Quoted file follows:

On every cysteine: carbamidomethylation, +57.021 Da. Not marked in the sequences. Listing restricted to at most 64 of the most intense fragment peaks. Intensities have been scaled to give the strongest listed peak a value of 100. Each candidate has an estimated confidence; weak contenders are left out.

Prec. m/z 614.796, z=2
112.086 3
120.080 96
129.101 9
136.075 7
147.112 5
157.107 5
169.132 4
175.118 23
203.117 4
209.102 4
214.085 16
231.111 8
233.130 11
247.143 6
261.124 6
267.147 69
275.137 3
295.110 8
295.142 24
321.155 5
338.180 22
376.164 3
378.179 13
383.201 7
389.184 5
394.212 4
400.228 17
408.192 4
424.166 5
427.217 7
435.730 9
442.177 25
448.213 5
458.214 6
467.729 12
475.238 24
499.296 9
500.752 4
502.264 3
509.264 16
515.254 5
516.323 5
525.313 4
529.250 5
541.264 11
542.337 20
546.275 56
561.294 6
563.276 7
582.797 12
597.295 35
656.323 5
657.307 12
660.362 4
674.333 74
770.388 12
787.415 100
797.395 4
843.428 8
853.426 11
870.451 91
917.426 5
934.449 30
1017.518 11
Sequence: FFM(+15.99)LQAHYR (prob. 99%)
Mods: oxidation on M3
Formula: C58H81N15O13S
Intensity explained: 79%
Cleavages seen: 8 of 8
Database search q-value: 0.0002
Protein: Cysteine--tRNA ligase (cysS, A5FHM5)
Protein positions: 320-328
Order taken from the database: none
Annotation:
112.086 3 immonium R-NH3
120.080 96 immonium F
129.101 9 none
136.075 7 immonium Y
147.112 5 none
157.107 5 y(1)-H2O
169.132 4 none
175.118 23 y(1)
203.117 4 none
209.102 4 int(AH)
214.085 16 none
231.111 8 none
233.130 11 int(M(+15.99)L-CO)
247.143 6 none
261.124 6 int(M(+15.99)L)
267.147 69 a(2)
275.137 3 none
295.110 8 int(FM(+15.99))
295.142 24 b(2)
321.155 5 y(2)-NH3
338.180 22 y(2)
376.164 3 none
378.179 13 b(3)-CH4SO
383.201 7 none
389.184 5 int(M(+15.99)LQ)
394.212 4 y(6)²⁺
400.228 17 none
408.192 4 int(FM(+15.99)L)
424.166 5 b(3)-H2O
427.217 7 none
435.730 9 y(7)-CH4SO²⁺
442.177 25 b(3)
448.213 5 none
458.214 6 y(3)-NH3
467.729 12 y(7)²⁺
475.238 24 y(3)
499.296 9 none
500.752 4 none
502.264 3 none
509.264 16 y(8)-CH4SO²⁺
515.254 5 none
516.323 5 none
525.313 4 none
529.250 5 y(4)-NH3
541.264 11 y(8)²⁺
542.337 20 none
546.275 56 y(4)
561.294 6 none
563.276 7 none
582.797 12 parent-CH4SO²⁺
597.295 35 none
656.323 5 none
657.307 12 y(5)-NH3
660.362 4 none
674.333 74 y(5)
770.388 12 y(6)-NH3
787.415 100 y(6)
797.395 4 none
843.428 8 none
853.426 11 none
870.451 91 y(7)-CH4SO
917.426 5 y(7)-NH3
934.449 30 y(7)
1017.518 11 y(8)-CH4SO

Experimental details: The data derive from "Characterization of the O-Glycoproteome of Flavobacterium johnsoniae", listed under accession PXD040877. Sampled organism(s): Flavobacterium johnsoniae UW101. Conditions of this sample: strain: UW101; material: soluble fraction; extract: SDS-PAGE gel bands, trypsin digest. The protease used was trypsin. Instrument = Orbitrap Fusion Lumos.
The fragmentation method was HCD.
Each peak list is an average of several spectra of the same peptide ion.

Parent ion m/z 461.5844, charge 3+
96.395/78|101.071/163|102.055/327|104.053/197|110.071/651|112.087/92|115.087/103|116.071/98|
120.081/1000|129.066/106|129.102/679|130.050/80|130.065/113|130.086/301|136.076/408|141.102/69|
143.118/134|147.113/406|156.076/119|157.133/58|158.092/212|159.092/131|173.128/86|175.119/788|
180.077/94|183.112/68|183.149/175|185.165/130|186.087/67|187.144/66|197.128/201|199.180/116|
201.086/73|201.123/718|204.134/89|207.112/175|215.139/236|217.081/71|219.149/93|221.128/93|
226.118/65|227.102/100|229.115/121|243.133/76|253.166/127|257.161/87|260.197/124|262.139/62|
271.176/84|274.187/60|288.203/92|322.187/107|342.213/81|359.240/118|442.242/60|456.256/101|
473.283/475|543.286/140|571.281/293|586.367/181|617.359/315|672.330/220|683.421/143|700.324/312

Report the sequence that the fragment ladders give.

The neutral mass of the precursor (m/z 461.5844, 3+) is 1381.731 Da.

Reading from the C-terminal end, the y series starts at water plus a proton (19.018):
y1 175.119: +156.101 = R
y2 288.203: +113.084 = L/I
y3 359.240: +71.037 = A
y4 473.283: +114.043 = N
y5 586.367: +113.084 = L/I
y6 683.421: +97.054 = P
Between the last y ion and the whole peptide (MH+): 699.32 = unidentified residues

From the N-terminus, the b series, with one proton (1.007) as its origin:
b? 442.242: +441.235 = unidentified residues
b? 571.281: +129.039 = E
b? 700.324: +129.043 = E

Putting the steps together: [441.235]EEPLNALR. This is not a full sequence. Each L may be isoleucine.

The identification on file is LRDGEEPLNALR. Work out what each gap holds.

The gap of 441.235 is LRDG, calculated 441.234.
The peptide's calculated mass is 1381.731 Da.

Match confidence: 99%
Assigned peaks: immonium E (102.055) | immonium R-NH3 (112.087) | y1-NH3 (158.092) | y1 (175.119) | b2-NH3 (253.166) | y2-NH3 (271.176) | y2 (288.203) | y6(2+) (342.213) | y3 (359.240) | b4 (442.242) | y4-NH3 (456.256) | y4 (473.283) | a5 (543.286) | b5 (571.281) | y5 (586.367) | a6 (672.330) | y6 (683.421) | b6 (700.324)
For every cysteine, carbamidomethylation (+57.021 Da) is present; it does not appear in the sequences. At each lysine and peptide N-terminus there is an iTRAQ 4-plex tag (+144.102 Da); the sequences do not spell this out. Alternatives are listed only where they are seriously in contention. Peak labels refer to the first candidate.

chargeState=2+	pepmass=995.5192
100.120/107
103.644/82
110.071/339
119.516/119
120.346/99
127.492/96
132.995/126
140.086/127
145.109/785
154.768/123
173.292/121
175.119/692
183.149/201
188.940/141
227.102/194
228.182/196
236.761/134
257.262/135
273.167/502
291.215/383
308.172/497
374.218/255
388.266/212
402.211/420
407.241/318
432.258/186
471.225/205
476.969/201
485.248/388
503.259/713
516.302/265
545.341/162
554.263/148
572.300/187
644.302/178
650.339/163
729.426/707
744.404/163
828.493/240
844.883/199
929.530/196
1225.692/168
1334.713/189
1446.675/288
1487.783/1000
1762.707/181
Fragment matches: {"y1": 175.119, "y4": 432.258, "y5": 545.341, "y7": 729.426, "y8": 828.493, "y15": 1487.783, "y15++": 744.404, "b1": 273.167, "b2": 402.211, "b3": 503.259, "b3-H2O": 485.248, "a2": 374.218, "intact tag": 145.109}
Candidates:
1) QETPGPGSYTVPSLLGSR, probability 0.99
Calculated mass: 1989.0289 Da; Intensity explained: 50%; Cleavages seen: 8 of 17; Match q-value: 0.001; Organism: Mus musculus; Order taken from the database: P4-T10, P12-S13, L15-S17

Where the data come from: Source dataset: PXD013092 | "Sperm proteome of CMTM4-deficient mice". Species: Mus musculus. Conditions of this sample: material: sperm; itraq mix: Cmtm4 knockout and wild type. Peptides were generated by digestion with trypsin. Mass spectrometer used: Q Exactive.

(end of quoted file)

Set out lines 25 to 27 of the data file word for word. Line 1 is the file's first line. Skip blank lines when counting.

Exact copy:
378.179 13
383.201 7
389.184 5